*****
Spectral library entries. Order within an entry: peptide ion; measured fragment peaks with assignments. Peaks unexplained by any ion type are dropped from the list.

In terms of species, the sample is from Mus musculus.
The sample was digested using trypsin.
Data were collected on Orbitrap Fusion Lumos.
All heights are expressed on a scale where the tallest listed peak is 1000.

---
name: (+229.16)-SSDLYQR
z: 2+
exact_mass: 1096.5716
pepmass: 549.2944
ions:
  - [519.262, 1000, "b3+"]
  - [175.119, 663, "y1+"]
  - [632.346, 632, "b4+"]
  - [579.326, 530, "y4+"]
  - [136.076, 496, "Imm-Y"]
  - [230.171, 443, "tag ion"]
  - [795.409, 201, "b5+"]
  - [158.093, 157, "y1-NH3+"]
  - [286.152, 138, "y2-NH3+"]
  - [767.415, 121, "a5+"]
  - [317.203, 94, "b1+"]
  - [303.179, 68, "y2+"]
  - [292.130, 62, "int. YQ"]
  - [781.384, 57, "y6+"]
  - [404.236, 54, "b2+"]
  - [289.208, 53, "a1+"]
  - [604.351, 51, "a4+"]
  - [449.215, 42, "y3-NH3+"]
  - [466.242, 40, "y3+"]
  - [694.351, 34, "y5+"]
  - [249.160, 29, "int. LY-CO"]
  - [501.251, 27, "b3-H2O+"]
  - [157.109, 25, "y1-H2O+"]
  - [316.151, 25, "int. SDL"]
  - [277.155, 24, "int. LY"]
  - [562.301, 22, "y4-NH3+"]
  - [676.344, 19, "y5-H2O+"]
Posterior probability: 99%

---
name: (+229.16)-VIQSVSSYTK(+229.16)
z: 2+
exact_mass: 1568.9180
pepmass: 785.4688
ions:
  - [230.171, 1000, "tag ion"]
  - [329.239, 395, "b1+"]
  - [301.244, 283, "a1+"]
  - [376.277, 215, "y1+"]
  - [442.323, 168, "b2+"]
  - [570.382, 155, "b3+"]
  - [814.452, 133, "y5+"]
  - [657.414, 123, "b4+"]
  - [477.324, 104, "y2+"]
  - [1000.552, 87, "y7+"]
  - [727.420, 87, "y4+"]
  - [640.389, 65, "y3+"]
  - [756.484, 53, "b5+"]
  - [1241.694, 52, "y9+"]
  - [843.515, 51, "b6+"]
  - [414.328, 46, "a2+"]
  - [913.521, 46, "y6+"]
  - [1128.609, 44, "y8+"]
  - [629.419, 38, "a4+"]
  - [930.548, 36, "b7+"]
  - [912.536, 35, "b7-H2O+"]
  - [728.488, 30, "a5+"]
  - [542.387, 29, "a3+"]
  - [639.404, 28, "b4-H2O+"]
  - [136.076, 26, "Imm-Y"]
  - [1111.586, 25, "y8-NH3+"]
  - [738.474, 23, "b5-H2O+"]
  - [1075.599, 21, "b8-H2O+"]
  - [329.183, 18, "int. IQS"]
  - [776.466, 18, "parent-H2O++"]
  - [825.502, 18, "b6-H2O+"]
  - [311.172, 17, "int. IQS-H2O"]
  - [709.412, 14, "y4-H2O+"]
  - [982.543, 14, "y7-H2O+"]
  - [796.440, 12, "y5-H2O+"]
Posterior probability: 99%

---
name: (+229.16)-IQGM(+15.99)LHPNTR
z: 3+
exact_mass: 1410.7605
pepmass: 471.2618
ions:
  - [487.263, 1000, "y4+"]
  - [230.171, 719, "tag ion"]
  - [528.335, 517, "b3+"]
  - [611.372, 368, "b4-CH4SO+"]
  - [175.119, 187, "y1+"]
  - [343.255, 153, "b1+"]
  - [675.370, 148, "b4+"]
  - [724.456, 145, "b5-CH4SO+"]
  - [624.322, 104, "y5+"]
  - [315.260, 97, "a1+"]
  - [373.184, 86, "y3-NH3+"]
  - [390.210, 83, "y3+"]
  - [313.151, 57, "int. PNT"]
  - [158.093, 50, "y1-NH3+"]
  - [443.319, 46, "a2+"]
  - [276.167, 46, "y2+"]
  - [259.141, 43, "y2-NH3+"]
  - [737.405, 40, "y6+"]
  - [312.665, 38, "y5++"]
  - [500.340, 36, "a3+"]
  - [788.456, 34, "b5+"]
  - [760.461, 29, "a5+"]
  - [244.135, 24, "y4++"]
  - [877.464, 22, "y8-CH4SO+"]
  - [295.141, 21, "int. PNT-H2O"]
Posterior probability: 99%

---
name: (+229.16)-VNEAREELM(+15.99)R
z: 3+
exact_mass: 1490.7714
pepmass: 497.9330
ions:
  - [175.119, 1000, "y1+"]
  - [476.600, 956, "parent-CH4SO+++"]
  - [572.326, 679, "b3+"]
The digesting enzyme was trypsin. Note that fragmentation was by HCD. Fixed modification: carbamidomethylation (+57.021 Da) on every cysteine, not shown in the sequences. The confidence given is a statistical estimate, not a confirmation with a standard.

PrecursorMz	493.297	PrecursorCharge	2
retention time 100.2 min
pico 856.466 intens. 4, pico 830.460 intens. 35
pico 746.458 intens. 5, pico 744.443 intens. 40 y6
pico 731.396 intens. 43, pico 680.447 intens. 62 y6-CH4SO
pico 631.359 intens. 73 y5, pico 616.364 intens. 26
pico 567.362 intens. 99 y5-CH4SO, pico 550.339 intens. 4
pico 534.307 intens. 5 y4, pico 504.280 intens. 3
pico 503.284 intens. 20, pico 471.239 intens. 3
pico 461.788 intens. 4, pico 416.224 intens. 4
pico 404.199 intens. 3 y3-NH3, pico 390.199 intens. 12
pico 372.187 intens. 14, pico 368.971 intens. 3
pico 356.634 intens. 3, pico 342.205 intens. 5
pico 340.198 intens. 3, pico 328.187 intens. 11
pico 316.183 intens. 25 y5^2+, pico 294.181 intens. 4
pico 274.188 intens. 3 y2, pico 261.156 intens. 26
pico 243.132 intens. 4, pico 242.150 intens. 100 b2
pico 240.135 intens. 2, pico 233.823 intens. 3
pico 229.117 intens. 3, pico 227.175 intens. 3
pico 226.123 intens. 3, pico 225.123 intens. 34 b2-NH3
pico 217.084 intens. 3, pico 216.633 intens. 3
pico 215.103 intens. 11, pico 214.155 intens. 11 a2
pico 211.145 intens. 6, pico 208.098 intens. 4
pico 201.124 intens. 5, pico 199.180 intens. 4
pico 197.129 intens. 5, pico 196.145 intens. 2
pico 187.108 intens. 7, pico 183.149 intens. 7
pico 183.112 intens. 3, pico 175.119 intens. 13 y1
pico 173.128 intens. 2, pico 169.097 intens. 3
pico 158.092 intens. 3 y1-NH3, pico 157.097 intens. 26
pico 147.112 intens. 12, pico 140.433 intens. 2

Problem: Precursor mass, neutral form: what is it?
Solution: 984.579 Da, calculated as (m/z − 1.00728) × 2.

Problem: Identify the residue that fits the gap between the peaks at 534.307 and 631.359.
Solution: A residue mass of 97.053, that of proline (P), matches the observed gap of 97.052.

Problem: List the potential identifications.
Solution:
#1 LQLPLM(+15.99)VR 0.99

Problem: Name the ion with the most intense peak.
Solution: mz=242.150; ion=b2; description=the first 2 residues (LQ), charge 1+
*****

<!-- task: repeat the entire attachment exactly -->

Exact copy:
Spectral library entries. Order within an entry: peptide ion; measured fragment peaks with assignments. Peaks unexplained by any ion type are dropped from the list.

In terms of species, the sample is from Mus musculus.
The sample was digested using trypsin.
Data were collected on Orbitrap Fusion Lumos.
All heights are expressed on a scale where the tallest listed peak is 1000.

---
name: (+229.16)-SSDLYQR
z: 2+
exact_mass: 1096.5716
pepmass: 549.2944
ions:
  - [519.262, 1000, "b3+"]
  - [175.119, 663, "y1+"]
  - [632.346, 632, "b4+"]
  - [579.326, 530, "y4+"]
  - [136.076, 496, "Imm-Y"]
  - [230.171, 443, "tag ion"]
  - [795.409, 201, "b5+"]
  - [158.093, 157, "y1-NH3+"]
  - [286.152, 138, "y2-NH3+"]
  - [767.415, 121, "a5+"]
  - [317.203, 94, "b1+"]
  - [303.179, 68, "y2+"]
  - [292.130, 62, "int. YQ"]
  - [781.384, 57, "y6+"]
  - [404.236, 54, "b2+"]
  - [289.208, 53, "a1+"]
  - [604.351, 51, "a4+"]
  - [449.215, 42, "y3-NH3+"]
  - [466.242, 40, "y3+"]
  - [694.351, 34, "y5+"]
  - [249.160, 29, "int. LY-CO"]
  - [501.251, 27, "b3-H2O+"]
  - [157.109, 25, "y1-H2O+"]
  - [316.151, 25, "int. SDL"]
  - [277.155, 24, "int. LY"]
  - [562.301, 22, "y4-NH3+"]
  - [676.344, 19, "y5-H2O+"]
Posterior probability: 99%

---
name: (+229.16)-VIQSVSSYTK(+229.16)
z: 2+
exact_mass: 1568.9180
pepmass: 785.4688
ions:
  - [230.171, 1000, "tag ion"]
  - [329.239, 395, "b1+"]
  - [301.244, 283, "a1+"]
  - [376.277, 215, "y1+"]
  - [442.323, 168, "b2+"]
  - [570.382, 155, "b3+"]
  - [814.452, 133, "y5+"]
  - [657.414, 123, "b4+"]
  - [477.324, 104, "y2+"]
  - [1000.552, 87, "y7+"]
  - [727.420, 87, "y4+"]
  - [640.389, 65, "y3+"]
  - [756.484, 53, "b5+"]
  - [1241.694, 52, "y9+"]
  - [843.515, 51, "b6+"]
  - [414.328, 46, "a2+"]
  - [913.521, 46, "y6+"]
  - [1128.609, 44, "y8+"]
  - [629.419, 38, "a4+"]
  - [930.548, 36, "b7+"]
  - [912.536, 35, "b7-H2O+"]
  - [728.488, 30, "a5+"]
  - [542.387, 29, "a3+"]
  - [639.404, 28, "b4-H2O+"]
  - [136.076, 26, "Imm-Y"]
  - [1111.586, 25, "y8-NH3+"]
  - [738.474, 23, "b5-H2O+"]
  - [1075.599, 21, "b8-H2O+"]
  - [329.183, 18, "int. IQS"]
  - [776.466, 18, "parent-H2O++"]
  - [825.502, 18, "b6-H2O+"]
  - [311.172, 17, "int. IQS-H2O"]
  - [709.412, 14, "y4-H2O+"]
  - [982.543, 14, "y7-H2O+"]
  - [796.440, 12, "y5-H2O+"]
Posterior probability: 99%

---
name: (+229.16)-IQGM(+15.99)LHPNTR
z: 3+
exact_mass: 1410.7605
pepmass: 471.2618
ions:
  - [487.263, 1000, "y4+"]
  - [230.171, 719, "tag ion"]
  - [528.335, 517, "b3+"]
  - [611.372, 368, "b4-CH4SO+"]
  - [175.119, 187, "y1+"]
  - [343.255, 153, "b1+"]
  - [675.370, 148, "b4+"]
  - [724.456, 145, "b5-CH4SO+"]
  - [624.322, 104, "y5+"]
  - [315.260, 97, "a1+"]
  - [373.184, 86, "y3-NH3+"]
  - [390.210, 83, "y3+"]
  - [313.151, 57, "int. PNT"]
  - [158.093, 50, "y1-NH3+"]
  - [443.319, 46, "a2+"]
  - [276.167, 46, "y2+"]
  - [259.141, 43, "y2-NH3+"]
  - [737.405, 40, "y6+"]
  - [312.665, 38, "y5++"]
  - [500.340, 36, "a3+"]
  - [788.456, 34, "b5+"]
  - [760.461, 29, "a5+"]
  - [244.135, 24, "y4++"]
  - [877.464, 22, "y8-CH4SO+"]
  - [295.141, 21, "int. PNT-H2O"]
Posterior probability: 99%

---
name: (+229.16)-VNEAREELM(+15.99)R
z: 3+
exact_mass: 1490.7714
pepmass: 497.9330
ions:
  - [175.119, 1000, "y1+"]
  - [476.600, 956, "parent-CH4SO+++"]
  - [572.326, 679, "b3+"]
The digesting enzyme was trypsin. Note that fragmentation was by HCD. Fixed modification: carbamidomethylation (+57.021 Da) on every cysteine, not shown in the sequences. The confidence given is a statistical estimate, not a confirmation with a standard.

PrecursorMz	493.297	PrecursorCharge	2
retention time 100.2 min
pico 856.466 intens. 4, pico 830.460 intens. 35
pico 746.458 intens. 5, pico 744.443 intens. 40 y6
pico 731.396 intens. 43, pico 680.447 intens. 62 y6-CH4SO
pico 631.359 intens. 73 y5, pico 616.364 intens. 26
pico 567.362 intens. 99 y5-CH4SO, pico 550.339 intens. 4
pico 534.307 intens. 5 y4, pico 504.280 intens. 3
pico 503.284 intens. 20, pico 471.239 intens. 3
pico 461.788 intens. 4, pico 416.224 intens. 4
pico 404.199 intens. 3 y3-NH3, pico 390.199 intens. 12
pico 372.187 intens. 14, pico 368.971 intens. 3
pico 356.634 intens. 3, pico 342.205 intens. 5
pico 340.198 intens. 3, pico 328.187 intens. 11
pico 316.183 intens. 25 y5^2+, pico 294.181 intens. 4
pico 274.188 intens. 3 y2, pico 261.156 intens. 26
pico 243.132 intens. 4, pico 242.150 intens. 100 b2
pico 240.135 intens. 2, pico 233.823 intens. 3
pico 229.117 intens. 3, pico 227.175 intens. 3
pico 226.123 intens. 3, pico 225.123 intens. 34 b2-NH3
pico 217.084 intens. 3, pico 216.633 intens. 3
pico 215.103 intens. 11, pico 214.155 intens. 11 a2
pico 211.145 intens. 6, pico 208.098 intens. 4
pico 201.124 intens. 5, pico 199.180 intens. 4
pico 197.129 intens. 5, pico 196.145 intens. 2
pico 187.108 intens. 7, pico 183.149 intens. 7
pico 183.112 intens. 3, pico 175.119 intens. 13 y1
pico 173.128 intens. 2, pico 169.097 intens. 3
pico 158.092 intens. 3 y1-NH3, pico 157.097 intens. 26
pico 147.112 intens. 12, pico 140.433 intens. 2

Problem: Precursor mass, neutral form: what is it?
Solution: 984.579 Da, calculated as (m/z − 1.00728) × 2.

Problem: Identify the residue that fits the gap between the peaks at 534.307 and 631.359.
Solution: A residue mass of 97.053, that of proline (P), matches the observed gap of 97.052.

Problem: List the potential identifications.
Solution:
#1 LQLPLM(+15.99)VR 0.99

Problem: Name the ion with the most intense peak.
Solution: mz=242.150; ion=b2; description=the first 2 residues (LQ), charge 1+